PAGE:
US tanks pose in front of the "Hands of Victory" monument, Baghdad, 2003. Wikimedia Commons/Public Domain.In spring 2003, barely two weeks after the invasion of Iraq, one of the earlier columns in this series was perhaps rashly titled "A thirty-year war" (4 April 2003). It was a very pessimistic assessment, which both highlighted the military problems being experienced by American and British forces and suggested that the war would be counterproductive.
The United States was beginning to do the impossible, by increasing the popularity of Saddam Hussein in the region and leading more generally to ”gathering support for Iraq and the Iraqis, based on the firm belief that they are being subjected to a western conquest that will become a long-term subjugation.”
The column continued:
“Already this is attracting radicals to Iraq: it is also a ‘gift’ to al-Qaida and its associates. President Mubarak of Egypt, one of the strongest allies of the United States in the region, talked in Suez of the risk of this war giving birth to ‘a hundred bin Ladens’.”
A week later, the Saddam Hussein regime collapsed, his statue was felled in Baghdad's Firdaus Square, and the war appeared over almost before it had begun. On 1 May, George W Bush delivered his “mission accomplished” speech, having flown in by warplane to land on the flight-deck of the USS Abraham Lincoln aircraft-carrier off the Californian coast.
Only 19 months after the sheer shock of 9/11, all was surely well or at least heading in a positive direction. The Taliban regime in Afghanistan had been terminated; al-Qaida was both dispersed and diminished; Iraq was subdued; and Iran (part of the "axis of evil" proclaimed by Bush in January 2002) had been isolated. If the notion that the war “may be over within three months or it may take longer: in either case, it has the potential to signal the development of a much more sustained conflict” looked misjudged, the idea of a "thirty-year war" seemed outlandish.
At the time it was reasonable for the many supporters of president Bush and prime minister Tony Blair to be pleased with how the military attacks on Afghanistan and Iraq were turning out. It took around six months for a more nuanced view to emerge. By the end of 2003, the US military and its coalition partners were embroiled in a bitter insurgency in Iraq, and this produced the first real signs of dissent. It would be another two years before the Taliban resurgence in Afghanistan prompted similar concerns, leading to a steady expansion in western troops. These peaked at 140,000 troops, more than a decade after 9/11.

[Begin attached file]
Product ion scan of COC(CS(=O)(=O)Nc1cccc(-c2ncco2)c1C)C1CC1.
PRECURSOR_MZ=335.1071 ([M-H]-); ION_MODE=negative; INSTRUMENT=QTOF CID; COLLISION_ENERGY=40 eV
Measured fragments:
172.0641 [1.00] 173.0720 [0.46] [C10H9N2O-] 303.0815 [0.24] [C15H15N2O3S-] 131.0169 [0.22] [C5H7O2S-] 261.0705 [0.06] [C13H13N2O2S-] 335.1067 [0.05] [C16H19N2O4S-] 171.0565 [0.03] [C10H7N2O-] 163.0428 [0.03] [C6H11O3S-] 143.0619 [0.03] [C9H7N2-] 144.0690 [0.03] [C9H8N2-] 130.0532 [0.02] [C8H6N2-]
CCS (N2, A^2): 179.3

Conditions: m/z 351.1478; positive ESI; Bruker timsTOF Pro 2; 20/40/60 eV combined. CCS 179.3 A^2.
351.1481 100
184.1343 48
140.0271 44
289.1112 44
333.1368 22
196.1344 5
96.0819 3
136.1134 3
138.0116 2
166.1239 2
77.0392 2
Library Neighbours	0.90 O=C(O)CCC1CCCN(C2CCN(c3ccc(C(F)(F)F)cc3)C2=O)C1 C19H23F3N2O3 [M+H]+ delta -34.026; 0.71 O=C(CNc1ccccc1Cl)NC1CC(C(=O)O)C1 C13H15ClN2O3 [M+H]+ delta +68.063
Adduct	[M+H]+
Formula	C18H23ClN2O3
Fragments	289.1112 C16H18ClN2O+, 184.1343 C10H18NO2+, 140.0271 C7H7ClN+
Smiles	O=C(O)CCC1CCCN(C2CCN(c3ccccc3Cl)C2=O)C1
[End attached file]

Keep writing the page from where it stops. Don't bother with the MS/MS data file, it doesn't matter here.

Since then the catastrophic wars in both regions have further evolved, and been compounded by the linked if complex wars in Syria. Another regime termination, in Libya, turned out also to be a calamity. In the UK, both Iraq and now Libya have been the subject of substantial inquiries – Chilcot on Iraq and this week’s foreign-affairs committee report on Libya. Both pointed to multiple official failings (see "Chilcot's Iraq: the missing piece", 7 July 2016). Yet the policy effect seems minimal. Well over 250,000 people have been killed, in addition to the ongoing disaster in Syria, hundreds of thousands injured, millions displaced, economies wrecked and trillions of dollars spent, yet there is no end in sight.
It is doubtless the case that public opinion in western countries has moved strongly against military occupation by their states, in the process deploying tens of thousands of “boots on the ground”. But such occupations have been replaced by growing "remote warfare", whose main elements include the intensive use of air-power (now including armed drones), a marked expansion in the use of special forces, and a far greater reliance on private military and security companies (see "The war on terror: an interim report", 7 April 2016).
What has not changed is the basic "control paradigm" – the use of military force to maintain control. The difference is that so much of what now happens is conducted out of sight with a minimum of debate or even, in the case of the UK, without parliamentary approval (see "Britain's information-light war", 25 June 2015). The transition from open to hidden war has been progressive over the best part of a decade. All the indications are that it will go further.
Moreover, there is little sign that it will be any less counterproductive, not least because it is born of an outlook that appears to have little or no understanding of the sustained impact of western military interventions of any kind. As that 2003 column put it: “The end result is a bitterness that will express itself in many different ways in the coming years, not least in the development of further radical and extreme social movements such as al-Qaida.”
This analysis, from more than thirteen years ago, was certainly wrong on detail, as Saddam Hussein’s regime collapsed only a week later. Sadly, though, it was broadly right in its long-term prognosis. As things stand today, there is no reason to revise the timescale. A thirty-year war is still on track.